Enrique Topolansky is the Director of the Center for Innovation and Entrepreneurship of ORT University. He has supported the foundation of many successful startups, such as PedidosYa (acquired by Delivery Hero), Paganza (fintech), Workifit (job search platform), among others. He has also supported and mentored Wolfy (see case study), a product for lead generation for outbound sales built by Eagerworks co-founders, Santi and Jp. Enrique has over 30 years in the tech industry, and has seen it all when it comes to the Uruguayan startup ecosystem. It‘s always enriching to chat with "Topo" and listen to all the entrepreneurial adventures he has eye witnessed. We thank him once more for this interview!

 

1. Tell us a bit more about yourself, your role in CIE, and your journey to get where you are now.

Back in the 80‘s I was lucky enough to come across a Texas TI99 / 4A (microcomputer). I don't know if it was the games or the magic of turning the TV at home into a device that seemed intelligent, but either one or the other ignited the spark that led me to who I am today. It was a long journey of search, construction, and growth. I started with friends working at home; there were no academies, we studied together as best as we could. We founded the CUCO (Uruguayan Computing Club), and we used to meet in the mathematics academy of a great professor, Eduardo Giovanni, on Simón Bolívar street. These were the roots, which allowed me to surround myself with great companions who made this growth possible. 
 
One day, through a friend, I heard about an institute (ORT) beginning to teach computer science, and I went there and signed up. That was my first contact with ORT, a place where I found a spirit and a way of teaching with which I felt very identified. With fellow students, we founded a Software Factory, then another, and another. With trial and error, we grew: the entrepreneur was born. During this process, I became involved in ORT, first as a laboratory assistant, then as a teacher. I had the privilege of being part of the founding team of the first technology-based incubator in Uruguay and, I dear to say, in the region. A long road of more than 30 years took me to my place today: I’m now the Director of the Center for Innovation and Entrepreneurship of the ORT University. The passion remains intact, and the commitment to help entrepreneurs continues to grow. Thriving becomes the energy that moves me and powers me.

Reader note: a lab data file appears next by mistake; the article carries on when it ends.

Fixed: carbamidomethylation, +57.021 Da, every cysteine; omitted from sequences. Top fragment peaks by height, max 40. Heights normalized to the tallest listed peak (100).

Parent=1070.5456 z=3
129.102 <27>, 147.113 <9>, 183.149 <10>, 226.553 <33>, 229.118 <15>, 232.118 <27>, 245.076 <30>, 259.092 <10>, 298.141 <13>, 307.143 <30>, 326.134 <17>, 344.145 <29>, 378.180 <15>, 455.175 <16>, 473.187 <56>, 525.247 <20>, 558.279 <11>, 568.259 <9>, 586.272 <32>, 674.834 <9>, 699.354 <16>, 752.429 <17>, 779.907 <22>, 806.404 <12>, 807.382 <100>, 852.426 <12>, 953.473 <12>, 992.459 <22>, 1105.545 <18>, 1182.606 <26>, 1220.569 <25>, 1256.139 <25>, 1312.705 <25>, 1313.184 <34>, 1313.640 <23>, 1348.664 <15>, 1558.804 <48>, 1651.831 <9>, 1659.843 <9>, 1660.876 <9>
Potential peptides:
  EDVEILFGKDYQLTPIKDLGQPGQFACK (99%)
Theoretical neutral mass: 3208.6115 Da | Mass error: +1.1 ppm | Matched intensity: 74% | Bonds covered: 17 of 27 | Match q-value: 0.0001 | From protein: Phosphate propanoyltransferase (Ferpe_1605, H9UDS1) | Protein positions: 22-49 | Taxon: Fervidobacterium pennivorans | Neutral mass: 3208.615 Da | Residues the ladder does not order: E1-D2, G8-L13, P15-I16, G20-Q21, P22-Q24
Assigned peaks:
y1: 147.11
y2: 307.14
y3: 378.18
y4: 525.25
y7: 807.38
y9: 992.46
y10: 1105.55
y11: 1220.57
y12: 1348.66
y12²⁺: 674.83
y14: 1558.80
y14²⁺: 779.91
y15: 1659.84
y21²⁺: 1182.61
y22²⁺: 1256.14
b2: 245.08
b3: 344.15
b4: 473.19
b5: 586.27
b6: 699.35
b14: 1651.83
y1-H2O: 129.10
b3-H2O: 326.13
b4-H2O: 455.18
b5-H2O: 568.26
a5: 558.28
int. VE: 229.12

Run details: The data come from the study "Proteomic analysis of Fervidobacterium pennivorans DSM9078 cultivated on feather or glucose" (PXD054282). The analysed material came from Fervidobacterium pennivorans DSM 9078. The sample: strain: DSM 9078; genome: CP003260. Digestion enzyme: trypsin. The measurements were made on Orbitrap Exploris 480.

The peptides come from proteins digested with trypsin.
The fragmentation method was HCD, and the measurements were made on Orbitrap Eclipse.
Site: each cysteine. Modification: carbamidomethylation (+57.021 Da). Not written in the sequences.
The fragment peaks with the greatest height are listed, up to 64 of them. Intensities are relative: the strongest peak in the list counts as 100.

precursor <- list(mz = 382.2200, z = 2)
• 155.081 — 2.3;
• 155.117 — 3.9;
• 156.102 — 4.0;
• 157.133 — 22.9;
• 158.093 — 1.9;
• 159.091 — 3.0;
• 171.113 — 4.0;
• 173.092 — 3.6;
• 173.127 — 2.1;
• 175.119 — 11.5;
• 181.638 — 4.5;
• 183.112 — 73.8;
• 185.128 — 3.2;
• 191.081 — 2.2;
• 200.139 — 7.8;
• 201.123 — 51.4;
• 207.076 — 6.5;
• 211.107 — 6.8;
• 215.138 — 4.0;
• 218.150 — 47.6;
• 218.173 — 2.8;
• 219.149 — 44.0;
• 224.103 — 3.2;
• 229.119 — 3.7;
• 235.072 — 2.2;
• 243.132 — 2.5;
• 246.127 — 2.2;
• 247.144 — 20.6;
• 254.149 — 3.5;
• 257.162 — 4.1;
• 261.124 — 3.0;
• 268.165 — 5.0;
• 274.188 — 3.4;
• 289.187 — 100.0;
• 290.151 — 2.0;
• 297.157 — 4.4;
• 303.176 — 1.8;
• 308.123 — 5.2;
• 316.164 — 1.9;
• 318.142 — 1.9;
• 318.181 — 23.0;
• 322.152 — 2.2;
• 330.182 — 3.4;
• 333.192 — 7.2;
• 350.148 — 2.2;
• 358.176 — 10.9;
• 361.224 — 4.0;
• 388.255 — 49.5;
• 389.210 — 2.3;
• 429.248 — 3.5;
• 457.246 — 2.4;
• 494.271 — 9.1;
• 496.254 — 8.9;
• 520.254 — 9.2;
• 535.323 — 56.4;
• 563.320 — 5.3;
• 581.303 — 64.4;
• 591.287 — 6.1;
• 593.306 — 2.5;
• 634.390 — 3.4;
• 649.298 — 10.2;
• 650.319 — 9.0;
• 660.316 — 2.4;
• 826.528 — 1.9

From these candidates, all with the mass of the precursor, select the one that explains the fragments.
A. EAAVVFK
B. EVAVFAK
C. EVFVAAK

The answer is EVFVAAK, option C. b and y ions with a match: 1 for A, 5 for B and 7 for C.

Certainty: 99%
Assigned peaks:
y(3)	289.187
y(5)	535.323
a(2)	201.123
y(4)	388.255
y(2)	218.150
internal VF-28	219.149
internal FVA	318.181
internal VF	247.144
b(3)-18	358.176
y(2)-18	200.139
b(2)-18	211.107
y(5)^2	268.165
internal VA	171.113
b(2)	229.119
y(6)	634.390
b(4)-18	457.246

2. What can you tell us about the Uruguayan entrepreneur ecosystem, and what was the impact of Covid?

The Uruguayan technology-based entrepreneur usually has excellent training and a global vision. Being a small country with an entrepreneurial spirit, Uruguay is born with an outgo view, which is a great advantage. COVID certainly impacted us all in different ways. Perhaps, those of us in the technology area who were already used to remote work felt the hit a little less, but without a doubt, it hit us. On one hand, it hit our spirits, and on the other, some projects were stopped, delayed, or canceled. At the same time, new opportunities arose, which, as entrepreneurs, we knew how to take advantage of. Due to our capacity of resilience, I sincerely believe that entrepreneurs were the ones who could best cope with the pandemic. I even dare to say that many, even in this context, grew a lot.